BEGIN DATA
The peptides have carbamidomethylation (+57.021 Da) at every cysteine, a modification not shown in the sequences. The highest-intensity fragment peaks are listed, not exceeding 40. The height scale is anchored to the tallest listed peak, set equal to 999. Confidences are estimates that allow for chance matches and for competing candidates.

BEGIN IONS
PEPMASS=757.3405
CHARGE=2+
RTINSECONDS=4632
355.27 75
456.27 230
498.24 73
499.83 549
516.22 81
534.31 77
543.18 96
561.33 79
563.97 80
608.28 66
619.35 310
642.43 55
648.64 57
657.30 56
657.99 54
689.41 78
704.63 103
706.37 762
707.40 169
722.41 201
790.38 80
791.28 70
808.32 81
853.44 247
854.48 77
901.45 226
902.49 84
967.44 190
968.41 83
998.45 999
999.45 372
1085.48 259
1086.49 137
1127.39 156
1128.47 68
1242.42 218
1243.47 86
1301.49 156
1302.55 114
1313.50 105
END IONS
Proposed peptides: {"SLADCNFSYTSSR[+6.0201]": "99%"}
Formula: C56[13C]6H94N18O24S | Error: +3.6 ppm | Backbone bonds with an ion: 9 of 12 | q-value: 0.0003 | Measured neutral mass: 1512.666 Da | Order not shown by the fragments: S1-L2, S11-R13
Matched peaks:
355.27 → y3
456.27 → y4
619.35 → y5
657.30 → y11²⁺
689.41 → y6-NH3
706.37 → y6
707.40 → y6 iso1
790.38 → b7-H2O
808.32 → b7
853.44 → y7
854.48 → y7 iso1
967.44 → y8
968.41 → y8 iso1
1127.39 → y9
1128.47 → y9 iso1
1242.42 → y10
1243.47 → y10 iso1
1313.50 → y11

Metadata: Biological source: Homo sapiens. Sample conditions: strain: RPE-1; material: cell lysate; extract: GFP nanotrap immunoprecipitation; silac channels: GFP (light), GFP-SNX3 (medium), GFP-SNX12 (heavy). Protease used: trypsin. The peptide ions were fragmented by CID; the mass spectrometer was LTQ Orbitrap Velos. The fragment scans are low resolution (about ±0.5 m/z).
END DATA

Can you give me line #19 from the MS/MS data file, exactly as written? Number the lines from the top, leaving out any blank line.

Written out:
657.30 56